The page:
A Look at ‘God’s Not Dead: A Light in Darkness’

If we are not truly honest about the world we live in, we will be looking for the wrong kind of victory.

(photo: Register Files)

Warning: Spoilers ahead.

God’s Not Dead: A Light in Darkness is the third movie in the franchise that created a long string of strong emotions on all sides of the aisle. This one differs from the previous movies, since Josh Wheaton, the main character of the previous movies, makes only supporting appearances as the campus leader. So, go in with an open mind, even if you were less thrilled with the first two movies, and be glad that they did not call it God’s Not Dead 3.

Reverend Dave Hill (David A.R. White) is the pastor of St. James Church on Hadley University, where there is an increasing opposition to having a church on campus. While the congregation tries to go about their business and worship as usual, security guards are placed at the entrance of the building because of the increasingly contentious situation. Pastor Dave is saddened by the direction of the relationship between the church he grew up in and the university is going, but he holds on for the sake of his own past and for the sake of the students.

In a series of unfortunate events, a fire not only burns the church down, but also claims the life of the associate pastor whom Dave had started to regard as a brother. The fire is a turning point in the spiritual life of Dave and direction of the movie. As he tries to stoically face the challenge of having lost his church and his friend on the same day, he learns that the university board has decided to use the destruction of the church to seize the property by using the claim of eminent domain.

Pastor Dave decides to dig in his heels and reaches out to his fallen-away lawyer brother, Pearce, played by John Corbett. Then ensues a battle of wills where lawyers, destruction crews, fiery media discussion, broken windows and fisticuffs are involved.

As the fight goes, Dave questions his own place in the big picture and the soundness of his own decisions, while the estranged brother Pearce comes back to his childhood home to find some reconciliation. Dave and Pearce’s conversations about their past offers a glimpse into the different results and perceptions of the same household and same parenting, while their interaction creates the movie’s most heart-warming and relatable parts. Corbett brings the protective but skeptical brother to life wonderfully, and White is more than able to paint the picture of the loyal but conflicted younger brother.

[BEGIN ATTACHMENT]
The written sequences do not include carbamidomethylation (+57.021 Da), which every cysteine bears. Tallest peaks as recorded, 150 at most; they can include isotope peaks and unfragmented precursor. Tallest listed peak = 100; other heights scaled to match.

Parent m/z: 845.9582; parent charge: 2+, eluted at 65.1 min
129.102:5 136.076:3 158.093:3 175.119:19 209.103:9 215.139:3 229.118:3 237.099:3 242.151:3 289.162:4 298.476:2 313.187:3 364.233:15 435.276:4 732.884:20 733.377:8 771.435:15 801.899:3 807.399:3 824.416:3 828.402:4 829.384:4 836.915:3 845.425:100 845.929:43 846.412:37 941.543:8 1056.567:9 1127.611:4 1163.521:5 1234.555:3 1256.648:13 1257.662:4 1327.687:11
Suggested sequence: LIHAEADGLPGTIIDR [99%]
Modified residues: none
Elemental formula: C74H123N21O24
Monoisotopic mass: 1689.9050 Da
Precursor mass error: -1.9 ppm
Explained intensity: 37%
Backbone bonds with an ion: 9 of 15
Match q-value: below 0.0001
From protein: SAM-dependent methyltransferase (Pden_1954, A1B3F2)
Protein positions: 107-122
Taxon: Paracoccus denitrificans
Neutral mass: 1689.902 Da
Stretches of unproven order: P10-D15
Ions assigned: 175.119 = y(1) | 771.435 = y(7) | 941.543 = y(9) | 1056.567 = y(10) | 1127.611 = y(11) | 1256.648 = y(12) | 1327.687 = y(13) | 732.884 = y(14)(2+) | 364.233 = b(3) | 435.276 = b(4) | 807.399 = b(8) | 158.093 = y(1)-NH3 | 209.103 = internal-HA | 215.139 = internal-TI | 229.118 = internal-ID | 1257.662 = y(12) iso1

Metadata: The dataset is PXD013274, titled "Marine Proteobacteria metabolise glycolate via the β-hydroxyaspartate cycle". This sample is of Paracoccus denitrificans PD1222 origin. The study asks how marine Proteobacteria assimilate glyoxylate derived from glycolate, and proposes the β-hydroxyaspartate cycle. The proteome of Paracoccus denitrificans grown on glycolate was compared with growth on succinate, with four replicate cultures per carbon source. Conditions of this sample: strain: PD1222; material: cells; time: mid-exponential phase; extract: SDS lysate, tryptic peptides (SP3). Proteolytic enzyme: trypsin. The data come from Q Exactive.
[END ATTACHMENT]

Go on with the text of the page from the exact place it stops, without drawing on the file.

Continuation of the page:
The side story where Keaton, the student who starts to question her faith after having started college, and her agnostic boyfriend, Adam, portray the challenges of attending a secular university. In my opinion, the movie was charitable in its depiction of interaction among the students. The culture in these institutions of learning, which were first created by the Catholic Church, treat Christianity as something only lesser minds believe. The oppression is not only intellectual, but also spiritual. Keaton, played by Samantha Boscarino, is charged with showing the audience where many youths find themselves once they step out of the comfort and confines of the family.

The fight between Pastor Dave and the university gets uglier, as Keaton questions her faith, and Adam (Mike Manning) finds himself in jail. Up until the end, the plot was plausible, and mostly enjoyable, despite the clunky acting of Boscarino and Manning. When the movie was over, however, I felt like the hand of God reached down from Heaven and changed everyone’s hearts, whether they wanted it or not.

In all honesty, I tend toward pessimism, which is not an acceptable state of being for a Catholic who believes that the story does not end on Good Friday. However, when the credits started along with the feel-good music, I could not help but say aloud, “Well, that’s not gonna happen.” Forgiveness and charity will surely change some hearts, but not all. Even though I appreciate the desire of the producers to leave the audience with a sense of renewed hope and purpose, if we are not truly honest about the world we live in, we will be looking for the wrong kind of victory.

Then again, maybe that is the cynic in me talking. Maybe I have spent too many years on university campuses and have become jaded. If you see God’s not Dead: A Light in Darkness, let me know what you think about the ending. I want to believe that the tide of this culture can be changed, but the realist in my head keeps telling me that all we can do as faithful followers of Christ is to swim against the current and win one heart at a time.